I’m thankful for a competent Raiders team.
Sure, they likely torpedoed their playoff chances on Sunday with a repulsive loss to the Jets. And sure, they’re catching the next offseason train out of town without looking back.
They’re still the Oakland Raiders for now, though, and a competitive final season in the Town beats the hell out of another 4-12 mess to say goodbye. Raider fans can walk into the Coliseum on Sundays believing they have a chance to win.
Perhaps more importantly, a team that appeared clueless at the top when they were enduring the dramatics of Antonio Brown turned in a highly professional effort through the first 10 games of the season. (For the purposes of remaining thankful, let’s write off Sunday’s embarrassment as the relatively common West Coast team showing up unprepared for an early start out east).
Perhaps even more important than their on-field improvement is the apparent success of their offseason. While we were focused on an erratic wide receiver with frostbitten feet, the Raiders actually made a lot of nice additions after hiring GM Mike Mayock.
Josh Jacobs is a stud, Clelin Ferrell is coming along and Darren Waller looks like an epic free agent steal. If Derek Carr can bounce back from an ugly day in New York he could still put together one of the best seasons of his career.
It may be little comfort to those who intend to wave goodbye to the Raiders when the moving trucks depart for Las Vegas, but this is a franchise that seems to be pointing in the right direction for the first time in many years.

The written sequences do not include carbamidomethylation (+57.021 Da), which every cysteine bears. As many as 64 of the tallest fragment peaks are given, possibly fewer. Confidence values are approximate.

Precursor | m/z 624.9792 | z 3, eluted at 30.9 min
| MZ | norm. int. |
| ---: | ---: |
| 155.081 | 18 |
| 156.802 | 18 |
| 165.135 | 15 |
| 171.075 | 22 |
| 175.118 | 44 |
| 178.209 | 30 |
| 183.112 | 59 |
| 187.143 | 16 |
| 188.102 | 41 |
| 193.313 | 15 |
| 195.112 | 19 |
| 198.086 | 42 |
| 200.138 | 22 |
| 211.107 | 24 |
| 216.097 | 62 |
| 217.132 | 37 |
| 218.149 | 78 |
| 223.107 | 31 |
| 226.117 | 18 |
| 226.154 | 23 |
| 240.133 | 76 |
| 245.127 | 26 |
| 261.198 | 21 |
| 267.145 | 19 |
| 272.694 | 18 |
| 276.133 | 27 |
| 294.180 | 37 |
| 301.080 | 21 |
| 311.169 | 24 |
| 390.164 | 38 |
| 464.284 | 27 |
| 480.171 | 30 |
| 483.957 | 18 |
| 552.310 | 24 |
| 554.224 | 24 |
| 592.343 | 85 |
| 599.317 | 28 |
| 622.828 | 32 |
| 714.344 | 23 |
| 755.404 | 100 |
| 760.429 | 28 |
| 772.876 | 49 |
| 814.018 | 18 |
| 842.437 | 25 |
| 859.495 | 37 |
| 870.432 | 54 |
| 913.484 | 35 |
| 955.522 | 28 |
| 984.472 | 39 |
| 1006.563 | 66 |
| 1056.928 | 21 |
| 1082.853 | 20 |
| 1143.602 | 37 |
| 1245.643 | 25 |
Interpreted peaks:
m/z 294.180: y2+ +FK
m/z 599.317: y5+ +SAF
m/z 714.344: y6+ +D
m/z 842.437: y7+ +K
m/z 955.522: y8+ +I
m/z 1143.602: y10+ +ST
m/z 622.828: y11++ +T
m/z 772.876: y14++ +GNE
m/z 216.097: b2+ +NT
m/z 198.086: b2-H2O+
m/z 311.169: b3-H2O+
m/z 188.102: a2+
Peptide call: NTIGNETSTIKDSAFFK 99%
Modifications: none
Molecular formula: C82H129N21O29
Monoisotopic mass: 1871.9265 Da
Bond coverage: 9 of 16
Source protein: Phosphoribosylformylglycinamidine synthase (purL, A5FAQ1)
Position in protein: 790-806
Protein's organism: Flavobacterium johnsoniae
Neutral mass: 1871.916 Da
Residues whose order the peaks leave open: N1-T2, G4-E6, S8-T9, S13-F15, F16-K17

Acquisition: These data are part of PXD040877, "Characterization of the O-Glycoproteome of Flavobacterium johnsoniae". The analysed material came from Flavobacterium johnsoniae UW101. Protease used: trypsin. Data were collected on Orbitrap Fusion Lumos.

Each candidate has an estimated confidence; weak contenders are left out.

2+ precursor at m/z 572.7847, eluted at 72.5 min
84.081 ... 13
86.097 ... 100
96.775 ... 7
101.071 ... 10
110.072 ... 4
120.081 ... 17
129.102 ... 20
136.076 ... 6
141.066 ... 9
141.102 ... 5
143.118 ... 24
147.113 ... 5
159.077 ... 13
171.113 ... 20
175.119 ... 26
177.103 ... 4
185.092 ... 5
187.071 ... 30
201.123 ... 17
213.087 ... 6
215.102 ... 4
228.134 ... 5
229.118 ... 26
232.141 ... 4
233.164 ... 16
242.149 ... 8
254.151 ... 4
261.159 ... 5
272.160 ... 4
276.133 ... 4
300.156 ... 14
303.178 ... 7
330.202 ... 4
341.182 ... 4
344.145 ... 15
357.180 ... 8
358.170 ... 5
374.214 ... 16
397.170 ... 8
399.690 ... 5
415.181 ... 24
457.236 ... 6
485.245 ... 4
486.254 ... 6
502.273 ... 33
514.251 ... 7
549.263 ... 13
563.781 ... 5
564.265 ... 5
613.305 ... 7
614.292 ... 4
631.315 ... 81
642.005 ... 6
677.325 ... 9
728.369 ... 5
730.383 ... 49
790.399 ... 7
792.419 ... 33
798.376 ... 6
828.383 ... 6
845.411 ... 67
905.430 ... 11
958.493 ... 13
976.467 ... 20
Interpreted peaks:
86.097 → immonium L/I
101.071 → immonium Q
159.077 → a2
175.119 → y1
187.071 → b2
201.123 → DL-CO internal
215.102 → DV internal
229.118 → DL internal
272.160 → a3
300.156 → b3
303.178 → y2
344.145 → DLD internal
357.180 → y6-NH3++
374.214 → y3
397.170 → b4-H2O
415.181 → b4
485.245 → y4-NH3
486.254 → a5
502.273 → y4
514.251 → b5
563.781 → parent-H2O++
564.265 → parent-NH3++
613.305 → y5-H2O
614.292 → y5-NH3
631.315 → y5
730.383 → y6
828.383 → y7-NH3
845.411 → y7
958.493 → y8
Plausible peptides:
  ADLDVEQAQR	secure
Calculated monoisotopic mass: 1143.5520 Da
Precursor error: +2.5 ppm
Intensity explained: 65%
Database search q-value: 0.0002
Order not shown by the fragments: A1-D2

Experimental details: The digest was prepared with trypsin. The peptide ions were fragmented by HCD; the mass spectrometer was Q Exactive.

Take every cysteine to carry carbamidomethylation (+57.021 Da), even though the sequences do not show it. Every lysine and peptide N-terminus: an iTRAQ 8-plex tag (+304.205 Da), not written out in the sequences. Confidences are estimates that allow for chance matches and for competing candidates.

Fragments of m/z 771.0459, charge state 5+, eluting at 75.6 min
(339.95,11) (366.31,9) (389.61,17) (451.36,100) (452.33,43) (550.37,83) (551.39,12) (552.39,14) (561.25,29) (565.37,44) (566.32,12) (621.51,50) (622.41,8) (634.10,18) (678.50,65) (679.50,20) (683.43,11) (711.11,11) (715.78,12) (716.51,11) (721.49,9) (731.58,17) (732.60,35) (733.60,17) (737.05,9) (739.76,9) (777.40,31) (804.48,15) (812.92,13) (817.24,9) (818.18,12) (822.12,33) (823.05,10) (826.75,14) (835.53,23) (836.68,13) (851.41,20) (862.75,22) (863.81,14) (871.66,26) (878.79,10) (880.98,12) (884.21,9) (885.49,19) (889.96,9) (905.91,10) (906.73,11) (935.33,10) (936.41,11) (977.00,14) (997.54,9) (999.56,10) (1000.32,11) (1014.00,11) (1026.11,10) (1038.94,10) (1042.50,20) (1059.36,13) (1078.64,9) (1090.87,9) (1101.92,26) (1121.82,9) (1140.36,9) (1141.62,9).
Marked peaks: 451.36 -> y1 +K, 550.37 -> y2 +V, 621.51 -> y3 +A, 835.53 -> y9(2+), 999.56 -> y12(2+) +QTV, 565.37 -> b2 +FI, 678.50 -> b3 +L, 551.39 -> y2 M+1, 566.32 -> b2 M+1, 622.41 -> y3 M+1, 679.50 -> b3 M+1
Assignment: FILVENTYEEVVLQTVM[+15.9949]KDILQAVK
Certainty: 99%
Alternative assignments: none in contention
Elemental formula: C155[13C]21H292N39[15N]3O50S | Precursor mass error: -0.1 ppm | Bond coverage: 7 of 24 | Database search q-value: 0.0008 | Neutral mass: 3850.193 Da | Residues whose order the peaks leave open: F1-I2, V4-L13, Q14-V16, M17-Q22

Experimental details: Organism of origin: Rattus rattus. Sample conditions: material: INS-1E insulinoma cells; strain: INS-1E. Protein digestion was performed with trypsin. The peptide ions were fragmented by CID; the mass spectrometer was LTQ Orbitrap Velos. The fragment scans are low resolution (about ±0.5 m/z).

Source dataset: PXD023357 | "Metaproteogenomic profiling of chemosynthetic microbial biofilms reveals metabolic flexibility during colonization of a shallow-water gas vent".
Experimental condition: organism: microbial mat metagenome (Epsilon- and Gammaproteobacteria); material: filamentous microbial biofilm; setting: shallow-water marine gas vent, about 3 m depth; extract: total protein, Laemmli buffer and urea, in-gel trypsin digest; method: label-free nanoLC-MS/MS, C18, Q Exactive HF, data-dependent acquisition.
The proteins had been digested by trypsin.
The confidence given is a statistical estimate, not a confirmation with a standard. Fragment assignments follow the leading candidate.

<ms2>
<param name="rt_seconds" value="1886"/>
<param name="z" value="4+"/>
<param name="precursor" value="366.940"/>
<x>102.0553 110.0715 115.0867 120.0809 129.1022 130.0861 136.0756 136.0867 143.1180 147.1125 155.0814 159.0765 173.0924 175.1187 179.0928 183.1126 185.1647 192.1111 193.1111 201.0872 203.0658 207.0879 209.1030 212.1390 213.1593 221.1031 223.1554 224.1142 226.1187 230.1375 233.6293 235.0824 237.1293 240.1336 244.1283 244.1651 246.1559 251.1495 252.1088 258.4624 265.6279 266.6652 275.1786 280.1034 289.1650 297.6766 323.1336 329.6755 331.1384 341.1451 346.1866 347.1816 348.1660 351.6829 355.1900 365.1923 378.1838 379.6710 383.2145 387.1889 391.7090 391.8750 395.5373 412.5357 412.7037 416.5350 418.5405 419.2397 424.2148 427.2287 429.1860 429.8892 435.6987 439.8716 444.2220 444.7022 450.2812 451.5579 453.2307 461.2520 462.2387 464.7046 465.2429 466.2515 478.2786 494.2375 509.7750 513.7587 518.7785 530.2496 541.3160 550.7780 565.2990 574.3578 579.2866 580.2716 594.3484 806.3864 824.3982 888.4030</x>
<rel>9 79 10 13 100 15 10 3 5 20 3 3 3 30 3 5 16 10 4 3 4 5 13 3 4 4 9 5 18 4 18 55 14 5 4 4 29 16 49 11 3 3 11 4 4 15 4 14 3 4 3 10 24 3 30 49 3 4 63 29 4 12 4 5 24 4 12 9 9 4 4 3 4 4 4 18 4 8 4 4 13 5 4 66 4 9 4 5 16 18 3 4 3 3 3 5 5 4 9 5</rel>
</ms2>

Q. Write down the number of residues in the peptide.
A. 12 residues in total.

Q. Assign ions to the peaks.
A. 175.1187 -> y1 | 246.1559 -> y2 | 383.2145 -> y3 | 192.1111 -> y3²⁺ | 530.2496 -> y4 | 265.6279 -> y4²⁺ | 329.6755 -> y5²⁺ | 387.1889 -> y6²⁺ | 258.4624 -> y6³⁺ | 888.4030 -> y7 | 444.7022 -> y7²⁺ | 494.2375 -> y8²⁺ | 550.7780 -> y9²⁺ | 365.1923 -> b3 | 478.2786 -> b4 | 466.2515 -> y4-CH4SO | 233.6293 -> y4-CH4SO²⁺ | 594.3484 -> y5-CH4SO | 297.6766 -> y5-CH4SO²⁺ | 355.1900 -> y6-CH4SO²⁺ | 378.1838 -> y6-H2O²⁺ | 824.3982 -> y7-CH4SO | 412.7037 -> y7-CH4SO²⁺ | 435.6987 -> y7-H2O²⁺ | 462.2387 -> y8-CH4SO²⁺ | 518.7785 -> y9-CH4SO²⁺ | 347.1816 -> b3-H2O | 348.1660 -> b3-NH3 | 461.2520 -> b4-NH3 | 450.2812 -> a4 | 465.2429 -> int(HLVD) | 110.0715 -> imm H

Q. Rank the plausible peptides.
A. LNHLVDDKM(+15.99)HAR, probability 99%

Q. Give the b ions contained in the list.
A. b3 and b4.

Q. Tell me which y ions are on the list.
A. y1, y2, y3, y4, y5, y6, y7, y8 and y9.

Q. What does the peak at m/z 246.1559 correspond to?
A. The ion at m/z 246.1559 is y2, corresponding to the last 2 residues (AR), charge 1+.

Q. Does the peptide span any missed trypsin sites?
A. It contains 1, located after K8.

They haven’t won their division since 2002, but it looks like they may have a shot at breaking that ignominious streak before it gets to 20 years.
I’m thankful for a young, exciting baseball team on the rise in Oakland.
They’ll be the only pro squad left in the East Bay come February, so it’s a damn good thing the Athletics are in such great shape.
They’ve got young building blocks who have established themselves at the major league level, and they have the starting pitching that last year’s team lacked raring and ready to go from their farm system. A couple of savvy offseason adds should have the A’s in playoff position again.
Oakland’s continuing ascension may have gotten an assist this winter with the Astros sign-stealing scandal. We don’t know exactly how that will play out, but at the very least it’s an ugly black mark on the team that has held the AL West in a stranglehold for the last three years.
If a penalty is imposed upon the Houston franchise, it likely won’t be something that has a major effect on the 2020 season, but if they’ve been stealing signs constantly and this stops them, it certainly could bring them back to earth.
Either way, the A’s enter 2020 with as much hope and excitement as they’ve had in a while.
I’m thankful for a relative lack of interest in the NHL.
I’m not sure the Sharks deserve our attention anyway, even with their recent success.
Matt Kolsky is a sports media professional (or something like that) and lives in Oakland with his wife, son and an aging Shih-Tzu/Schnauzer mix. You can hear him on the Bay Area sports radio station 95.7 the Game, 2p-6p every weekday evening alongside Damon Bruce and Ray Ratto. You can listen to his podcast, The Toy Department, on iTunes or wherever else fine podcasts are free. You can find him on Twitter @thekolsky to share your personal feelings about this article or any other topic, he will respond to most tweets that do not contain racial slurs.